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Components that follow the system are much more themeable and reusable by other teams.

New components must follow the system as closely as possible, particularly the specifics of colour, spacing, and typescale in core.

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Responsive. All components should fill the width of their parent element. This is so that layouts aren’t dictated by components, but rather components fit the required layouts.

Robust. Components should accommodate varied content and varied content lengths. For example, what happens with a navigation component that has more items than demonstrated?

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Code is for humans. Please look at the coding style and work with it, not against it. We write comments, add spacing, and prefer readable code over clever code. Yes, code is actually for computers, but it is humans that need to maintain it.

Code comments. Code should be commented so that it is as usable as possible. Try to provide reasoning or links to documentation about any peculiar decisions that had to be made. For example.

Follow the folder structure. New components should follow the same folder structure as the existing components.

CSS can be dependent on other components, but must use core functions and mixins at a minimum.

JavaScript. The Design System supports JavaScript, JQuery, and React. To make integration easier any JavaScript supplied for a component should be written in at least one of these.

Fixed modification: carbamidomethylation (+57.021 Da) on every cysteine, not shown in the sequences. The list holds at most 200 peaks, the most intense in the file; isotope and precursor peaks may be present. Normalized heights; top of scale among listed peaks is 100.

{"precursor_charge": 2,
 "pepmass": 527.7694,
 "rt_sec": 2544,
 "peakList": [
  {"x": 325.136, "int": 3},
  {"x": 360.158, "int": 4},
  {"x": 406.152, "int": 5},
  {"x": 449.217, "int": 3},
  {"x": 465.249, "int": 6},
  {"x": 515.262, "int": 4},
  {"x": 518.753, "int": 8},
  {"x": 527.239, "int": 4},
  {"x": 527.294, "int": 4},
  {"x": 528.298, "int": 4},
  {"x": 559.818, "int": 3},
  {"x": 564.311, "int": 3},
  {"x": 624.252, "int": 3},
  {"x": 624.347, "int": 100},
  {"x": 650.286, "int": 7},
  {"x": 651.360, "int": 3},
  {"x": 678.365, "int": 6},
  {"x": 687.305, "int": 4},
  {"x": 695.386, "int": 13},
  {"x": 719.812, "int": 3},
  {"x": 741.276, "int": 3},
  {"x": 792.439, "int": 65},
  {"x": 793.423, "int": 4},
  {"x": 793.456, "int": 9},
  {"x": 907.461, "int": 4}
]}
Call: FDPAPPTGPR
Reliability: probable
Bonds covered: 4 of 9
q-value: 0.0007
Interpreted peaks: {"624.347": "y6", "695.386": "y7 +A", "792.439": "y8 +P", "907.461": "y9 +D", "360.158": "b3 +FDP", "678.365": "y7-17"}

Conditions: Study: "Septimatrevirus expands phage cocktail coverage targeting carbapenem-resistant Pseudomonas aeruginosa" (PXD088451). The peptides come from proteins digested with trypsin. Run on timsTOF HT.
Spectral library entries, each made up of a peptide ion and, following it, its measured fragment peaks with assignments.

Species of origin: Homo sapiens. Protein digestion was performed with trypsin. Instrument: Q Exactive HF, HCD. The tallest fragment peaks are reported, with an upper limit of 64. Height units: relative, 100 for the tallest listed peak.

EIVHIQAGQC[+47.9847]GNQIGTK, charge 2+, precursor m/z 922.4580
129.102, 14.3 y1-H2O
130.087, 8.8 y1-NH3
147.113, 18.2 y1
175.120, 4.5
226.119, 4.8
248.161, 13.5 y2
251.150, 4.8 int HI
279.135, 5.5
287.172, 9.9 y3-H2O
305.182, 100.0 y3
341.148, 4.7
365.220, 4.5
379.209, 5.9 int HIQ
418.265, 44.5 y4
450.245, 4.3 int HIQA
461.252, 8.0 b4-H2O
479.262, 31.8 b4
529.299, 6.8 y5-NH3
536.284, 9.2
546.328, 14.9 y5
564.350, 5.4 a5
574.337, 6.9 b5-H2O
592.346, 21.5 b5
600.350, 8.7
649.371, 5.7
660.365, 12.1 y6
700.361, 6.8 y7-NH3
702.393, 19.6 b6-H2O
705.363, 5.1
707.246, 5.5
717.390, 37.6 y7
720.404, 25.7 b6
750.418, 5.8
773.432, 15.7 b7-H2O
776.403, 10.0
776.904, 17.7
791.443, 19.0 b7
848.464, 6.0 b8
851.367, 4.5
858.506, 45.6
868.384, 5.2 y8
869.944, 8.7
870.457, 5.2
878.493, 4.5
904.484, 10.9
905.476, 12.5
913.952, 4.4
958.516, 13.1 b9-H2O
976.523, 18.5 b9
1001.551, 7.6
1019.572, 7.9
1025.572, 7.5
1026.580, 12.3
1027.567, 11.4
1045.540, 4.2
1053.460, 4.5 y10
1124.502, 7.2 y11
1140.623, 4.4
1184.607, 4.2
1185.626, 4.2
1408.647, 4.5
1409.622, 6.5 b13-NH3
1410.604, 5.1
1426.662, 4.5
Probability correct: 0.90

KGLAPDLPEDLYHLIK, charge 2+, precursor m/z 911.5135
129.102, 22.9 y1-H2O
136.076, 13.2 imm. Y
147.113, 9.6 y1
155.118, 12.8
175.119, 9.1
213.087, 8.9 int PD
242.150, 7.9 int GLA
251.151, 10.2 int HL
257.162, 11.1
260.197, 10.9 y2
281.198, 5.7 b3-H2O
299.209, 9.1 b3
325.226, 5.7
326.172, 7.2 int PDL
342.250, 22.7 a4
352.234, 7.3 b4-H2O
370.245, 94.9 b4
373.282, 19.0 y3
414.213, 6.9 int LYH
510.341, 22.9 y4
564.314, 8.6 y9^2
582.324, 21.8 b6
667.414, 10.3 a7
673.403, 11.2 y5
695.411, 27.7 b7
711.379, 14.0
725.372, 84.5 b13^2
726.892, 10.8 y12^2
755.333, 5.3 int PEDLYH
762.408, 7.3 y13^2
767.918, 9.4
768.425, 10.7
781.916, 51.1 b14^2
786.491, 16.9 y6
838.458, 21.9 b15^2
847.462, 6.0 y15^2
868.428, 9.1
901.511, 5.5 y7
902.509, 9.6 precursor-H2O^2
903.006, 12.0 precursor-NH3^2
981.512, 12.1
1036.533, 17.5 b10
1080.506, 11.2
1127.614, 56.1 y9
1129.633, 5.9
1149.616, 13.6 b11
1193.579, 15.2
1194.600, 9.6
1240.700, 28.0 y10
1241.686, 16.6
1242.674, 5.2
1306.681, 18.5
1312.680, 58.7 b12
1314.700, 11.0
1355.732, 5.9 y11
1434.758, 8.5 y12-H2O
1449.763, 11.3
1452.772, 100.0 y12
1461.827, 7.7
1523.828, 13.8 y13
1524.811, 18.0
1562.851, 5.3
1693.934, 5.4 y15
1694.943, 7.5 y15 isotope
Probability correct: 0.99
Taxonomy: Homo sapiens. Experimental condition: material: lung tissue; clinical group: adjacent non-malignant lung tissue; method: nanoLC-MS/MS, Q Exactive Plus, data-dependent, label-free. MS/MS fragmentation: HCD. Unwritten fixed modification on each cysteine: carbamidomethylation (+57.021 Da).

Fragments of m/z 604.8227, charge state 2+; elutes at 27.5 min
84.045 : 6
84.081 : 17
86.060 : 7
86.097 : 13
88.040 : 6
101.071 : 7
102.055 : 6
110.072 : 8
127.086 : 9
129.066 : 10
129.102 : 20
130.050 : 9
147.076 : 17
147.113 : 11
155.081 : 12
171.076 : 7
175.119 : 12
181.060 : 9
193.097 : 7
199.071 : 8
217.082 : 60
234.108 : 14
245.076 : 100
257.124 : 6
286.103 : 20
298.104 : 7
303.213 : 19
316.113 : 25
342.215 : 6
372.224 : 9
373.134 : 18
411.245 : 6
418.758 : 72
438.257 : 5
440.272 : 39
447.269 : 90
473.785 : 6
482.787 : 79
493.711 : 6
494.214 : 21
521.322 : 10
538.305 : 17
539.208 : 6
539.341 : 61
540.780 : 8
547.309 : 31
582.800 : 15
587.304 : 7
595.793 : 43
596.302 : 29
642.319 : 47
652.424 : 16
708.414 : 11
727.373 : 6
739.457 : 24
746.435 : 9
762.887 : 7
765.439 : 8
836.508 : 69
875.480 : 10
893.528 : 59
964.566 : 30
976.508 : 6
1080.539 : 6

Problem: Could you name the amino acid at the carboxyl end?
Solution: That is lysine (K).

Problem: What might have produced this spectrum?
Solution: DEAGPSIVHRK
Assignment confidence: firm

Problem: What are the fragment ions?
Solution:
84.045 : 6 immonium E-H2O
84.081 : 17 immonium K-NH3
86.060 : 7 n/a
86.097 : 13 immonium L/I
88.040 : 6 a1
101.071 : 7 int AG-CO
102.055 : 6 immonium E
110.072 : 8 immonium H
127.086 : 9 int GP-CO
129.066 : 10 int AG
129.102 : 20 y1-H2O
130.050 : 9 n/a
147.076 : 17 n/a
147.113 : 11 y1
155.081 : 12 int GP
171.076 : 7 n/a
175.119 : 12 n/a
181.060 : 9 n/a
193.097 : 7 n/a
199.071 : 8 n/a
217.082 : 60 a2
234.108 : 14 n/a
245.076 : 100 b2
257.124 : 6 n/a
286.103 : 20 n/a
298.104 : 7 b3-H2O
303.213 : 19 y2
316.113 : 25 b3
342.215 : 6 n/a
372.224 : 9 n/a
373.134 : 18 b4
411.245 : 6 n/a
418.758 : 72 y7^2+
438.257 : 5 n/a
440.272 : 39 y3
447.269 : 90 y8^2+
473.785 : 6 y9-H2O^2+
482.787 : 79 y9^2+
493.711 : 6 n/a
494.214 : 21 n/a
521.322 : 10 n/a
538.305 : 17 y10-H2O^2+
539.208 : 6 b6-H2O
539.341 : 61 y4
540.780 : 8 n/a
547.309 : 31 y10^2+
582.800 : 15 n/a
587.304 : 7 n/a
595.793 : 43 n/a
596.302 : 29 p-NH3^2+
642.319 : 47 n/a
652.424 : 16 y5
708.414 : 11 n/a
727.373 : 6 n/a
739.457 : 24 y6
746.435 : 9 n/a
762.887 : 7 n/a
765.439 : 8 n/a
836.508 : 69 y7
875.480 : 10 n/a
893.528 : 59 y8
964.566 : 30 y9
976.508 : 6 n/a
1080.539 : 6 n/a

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Accessibility. A component on its own must be accessible to WCAG 2.1 level AA. Some documentation on how this has been checked, tested, or decisions made to support accessibility should be supplied.

Browser and device tested. All components should meet our browser support requirements.

No JavaScript fallbacks. All components must degrade gracefully when JavaScript is disabled. We expect that a user can still complete their task without JavaScript enabled, it just might not be beautiful. For example, accordions default to ‘open’ when JavaScript is disabled so that users can still use the content.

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Include a high-level description for what the pattern is, and what it’s for.

Provide rationale; the more the better. We aim to explain design and code decisions as openly as possible. Explanations about why decisions have been made help others understand the work involved but also help them understand the consequences of overriding.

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Reporting Bugs, Asking Questions, Sending Suggestions

Use the search in issues to see if the same bug, question or suggestion has already been raised.

If you’re requesting a new module, prefix the title with new module: .

If you’re filing a bug, specific steps to reproduce are helpful. Please reference the module that has the bug, along with what you expected to see and what happened instead. For more info look at our issue template.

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Installing components locally

If you’d like to contribute code, first, you will need to run the components locally.

💡 Building the components is only necessary if you want to contribute them. If you want to use the modules in your own project, install them via npm as described in How to use.

To build this project you have to install lerna globally after cloning it via npm install -g lerna and run:

npm install
npm run bootstrap
npm run build

To make changes to an existing module, cd into the folder and run the watch:

cd packages/body
npm run watch

To add a new module run the scaffolding helper:

npm run scaffolding

After you have filled out all the blanks and added your dependencies into your package.json make sure you run lerna bootstrap again.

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This Contribution Guide is adapted from: